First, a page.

Plant Data Sheet


* Picture taken from Native Plant Society of Oregon web page (


Species  Red/Western Columbine, Aquilegia formosa

*Note – there are several geographic races; var. formosa is common in our area



Widely distributed in W. North America from S. Alaska and southward. Along coast and in coastal mountains to N. Baja, CA. Also in higher elevations of Sierra Nevadas. Distributed equally in Pacific and Cordillera regions.


Climate, elevation

Low moisture conditions and lack of sunlight limiting factors. Chiefly montane to subalpine, occurrence decreasing with increasing elevation.


Local occurrence (where, how common)

Common from lowlands to timberline. Mostly in subalpine forests and meadows in Olympics and Cascades.


Habitat preferences

Moist, open to partly shaded sites such as meadows, streamsides, rocky slopes and beaches, forest glades, clearings, and roadsides. Indicator of fresh and moist soils, and N-rich soils within the subalpine boreal.


Plant strategy type/successional stage (stress-tolerator, competitor, weedy/colonizer, seral, late successional)

Inhabits early seral, exposed moist sites.


Associated species

Paintbrush (Castilleja spp.), Tiger lily (Lilium columbianum), Penstemon spp.


May be collected as: (seed, layered, divisions, etc.)

Seed.  Plants collection doesn’t seem to be restricted, but is not mentioned as method.


Collection restrictions or guidelines

Not on threatened plant list.  Hybridizes easily with other species in the garden, so important to have reliable seed source and avoid collecting seeds from plants of unknown origin. Seeds mature June-August. Harvest by hand. Gently crush dried heads to release remaining seeds.


Seed germination (needs dormancy breaking?)

Scalp seeds with air screen. Some sources say no cold stratification required. Other sources say cold stratification required if growing indoors. A 3-day pre-chill is required.


Seed life (can be stored, short shelf-life, long shelf-life)

2 years or longer depending on conditions.


Recommended seed storage conditions

Can be stored up to 2 years in low temperature and low humidity environment.  Can be stored longer if stored in sealed containers in low moisture environment.


 Propagation recommendations (plant seeds, vegetative parts, cuttings, etc.)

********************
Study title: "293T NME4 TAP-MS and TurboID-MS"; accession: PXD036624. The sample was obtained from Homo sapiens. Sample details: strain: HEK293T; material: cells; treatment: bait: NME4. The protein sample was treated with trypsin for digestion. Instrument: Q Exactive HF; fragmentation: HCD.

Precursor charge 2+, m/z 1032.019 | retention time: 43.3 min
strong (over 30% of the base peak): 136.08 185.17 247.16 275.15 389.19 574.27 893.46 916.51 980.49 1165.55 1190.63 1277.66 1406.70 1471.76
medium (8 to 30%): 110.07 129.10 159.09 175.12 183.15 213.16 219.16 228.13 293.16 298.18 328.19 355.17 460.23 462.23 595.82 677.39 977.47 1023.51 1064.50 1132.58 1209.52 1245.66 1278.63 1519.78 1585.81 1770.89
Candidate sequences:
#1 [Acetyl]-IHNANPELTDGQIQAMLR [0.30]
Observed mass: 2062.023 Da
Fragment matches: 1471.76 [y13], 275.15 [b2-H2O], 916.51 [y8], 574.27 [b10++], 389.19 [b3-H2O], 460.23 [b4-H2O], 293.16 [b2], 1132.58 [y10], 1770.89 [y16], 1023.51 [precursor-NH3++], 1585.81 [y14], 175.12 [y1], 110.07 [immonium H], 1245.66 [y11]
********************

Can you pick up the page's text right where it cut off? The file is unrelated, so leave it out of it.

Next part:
Direct seed outdoors in fall or sow seeds into containers in spring or fall.


Soil or medium requirements (inoculum necessary?)

Prefer mildly acidic soils (6.1-6.5 PH).


Installation form (form, potential for successful outcomes, cost)

 Seeds or container plants grown from seeds..


Recommended planting density

18-24 inches apart (garden); 1200-3450 per acre per USDA.


Care requirements after installed (water weekly, water once etc.)

Moist soils preferred.


Normal rate of growth or spread; lifespan

Perennial. Puts out lots of seeds, spreads quickly (non-vegetatively). New plants next year. Moderate regrowth rate after harvest.


Sources cited


Hitchcock, C.L., A Cronquist, M. Ownbey, and J.W. Thompson. 1964. Vascular Plants of the Pacific Northwest. Part 2: Salicaceae to Saxifragaceae. University of Washington Press, Seattle WA. 597 p.


Klinka, K., V. J. Krajina, A. Ceska, and A.M. Seagel. 1989. Indicator Plants of Coastal British Columbia. University of B.C. Press, Vancouver, B.C. 288p.


Kruckeberg, A.R. 1982. Gardening with Native Plants. University of Washington, Seattle, WA. 252 p.


Manning, H. 1979. Mountain Flowers of the Cascades and Olympics. The Mountaineers, Seattle, WA. 96 p.


The Plants Database. Dave’s Garden, Inc.


Pojar, J. and A. MacKinnon. 1994. Plants of the Pacific Northwest Coast: Washington, Oregon, British Columbia, and Alaska. Lone Pine Publishing, Vancouver, B.C. 526 p.


Rose, R., C.E. Chachulski, and D.L. Haase. 1996. Propagation of Pacific Northwest Native Plants: A Manual, Volume One, First edition. Forestry Publications Office, Oregon State University, Corvallis, OR. 66 p.


USDA, NRCS. 2002. The PLANTS Database, version 3.5 ( National Plant Data Center, Baton Rouge, LA 70874-4490 USA.



Data compiled by: Marlo Mytty, 9 April 2003